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What do you do all day in a mental health hospital?

04 April 2018

Mental health
When you come to hospital to seek help to improve your emotional wellbeing, it is often hard to know what to expect.

Psychologist Jae Lee explains aspects of the daily routine you can expect in our mental health facility. 

An important part of mental health recovery is taking part in a daily routine. Therefore we place quite a bit of emphasis on this while you are in hospital so that you can use this management technique when you return home.

Morning routine

We know that having a good start in the morning has flow on effects for the rest of the day. If you are up, showered and dressed ready for the day by about 7.30am, you may feel more able to engage in the day’s activities.


Medications to help manage your symptoms are prescribed by your doctor to be taken at certain intervals in order for them to be effective. If you are prescribed medication, taking it at the appropriate time throughout the day makes sense.

You can ask your treating doctors and our nurses about the effects and any concerns you have about your medication throughout your stay. Pharmacists are also available to speak with you, especially around the time of discharge.


Group therapy

Group therapy sessions provide information and strategies that can help you in your recovery.

They give structure to your day and help you to establish a healthy daily routine. They provide opportunities to learn from each other as well as reflect on individual concerns.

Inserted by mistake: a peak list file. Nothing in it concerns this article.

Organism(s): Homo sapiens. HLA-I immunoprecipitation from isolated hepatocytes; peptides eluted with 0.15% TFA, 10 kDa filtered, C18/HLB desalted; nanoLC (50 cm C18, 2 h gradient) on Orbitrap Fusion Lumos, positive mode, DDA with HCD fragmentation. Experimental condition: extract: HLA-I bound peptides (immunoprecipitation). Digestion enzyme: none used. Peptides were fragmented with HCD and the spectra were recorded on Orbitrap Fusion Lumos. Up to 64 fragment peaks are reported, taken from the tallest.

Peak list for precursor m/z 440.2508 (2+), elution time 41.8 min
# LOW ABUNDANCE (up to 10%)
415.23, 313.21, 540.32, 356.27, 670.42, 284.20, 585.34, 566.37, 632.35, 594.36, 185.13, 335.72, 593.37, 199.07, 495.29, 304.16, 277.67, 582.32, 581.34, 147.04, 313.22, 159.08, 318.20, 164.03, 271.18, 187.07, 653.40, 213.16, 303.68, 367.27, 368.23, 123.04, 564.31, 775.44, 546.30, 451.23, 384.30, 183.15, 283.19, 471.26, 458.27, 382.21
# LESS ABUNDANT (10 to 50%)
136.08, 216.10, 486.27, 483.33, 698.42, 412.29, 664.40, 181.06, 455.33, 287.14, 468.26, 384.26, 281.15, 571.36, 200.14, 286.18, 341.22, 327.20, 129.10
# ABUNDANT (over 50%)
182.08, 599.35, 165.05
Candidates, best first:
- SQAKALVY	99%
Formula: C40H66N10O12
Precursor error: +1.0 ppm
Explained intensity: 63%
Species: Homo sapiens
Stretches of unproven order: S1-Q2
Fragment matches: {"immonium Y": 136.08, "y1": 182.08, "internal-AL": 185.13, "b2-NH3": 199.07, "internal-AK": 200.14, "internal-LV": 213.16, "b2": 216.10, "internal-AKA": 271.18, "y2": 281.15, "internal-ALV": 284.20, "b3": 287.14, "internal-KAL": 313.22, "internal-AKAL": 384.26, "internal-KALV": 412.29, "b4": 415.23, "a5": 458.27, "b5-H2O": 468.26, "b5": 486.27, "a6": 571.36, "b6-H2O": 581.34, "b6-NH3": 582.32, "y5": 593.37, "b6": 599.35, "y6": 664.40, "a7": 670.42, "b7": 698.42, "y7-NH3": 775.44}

Your treatment program is carefully constructed with your input to maximise your rehabilitation and recovery. The program takes into account your emotional, physical, social and spiritual needs with sessions provided by psychologists, nurses, doctors, pastoral care practitioners, social workers, exercise physiologists, dietitians and diversional therapists.

Individual consults with these various professionals can also be arranged according to your needs.

Getting some rest

When you come to a mental health hospital it’s possible that your sleep pattern may be different as you are in an unfamiliar environment.

While you are restoring a regular sleep pattern, it can help to avoid:

  • Using stimulants such as caffeine, cigarettes, computer/ phone activity and high levels of sugar especially in the afternoon
  • The temptation to sleep during the day as this can disrupt your night sleep.

Restoring a regular sleep pattern is important to your recovery and a nonchemical intervention is generally the preferred option.

You will be able to discuss your sleep patterns with your treating team and your doctor may decide to prescribe sleep medication as a temporary measure to further assist in the restoration of a normal sleep pattern.

Massage sessions are available and are covered by some health funds.

End of the day

So that you can maximise the benefits of our program and to help with your recovery, it is good to get a regular eight hours of sleep.

Going to bed at a set time assists in the re-establishment of a daily routine as well as a healthy sleep pattern and reflects the usual sleep cycles you will follow when you return home.

What else?

  • Can I watch TV? Yes
  • Go online on my laptop? Yes, in moderation
  • See friends and family? Yes, visitors are most welcome
  • Leave the hospital? This depends on your wellbeing, your psychiatrist will discuss this with you.
St John of God Health Care
Jae Lee - Clinical Psychologist

Jae Lee is the St John of God Richmond Hospital Director of Allied Health and is a clinical psychologist with more than 17 years’ experience in mental health. Jae has worked in public and private settings, hospitals and community services and has a special interest in trauma and complex trauma. Jae holds a Bachelor of Science with Honours and a Masters in Clinical Psychology from the University of New South Wales.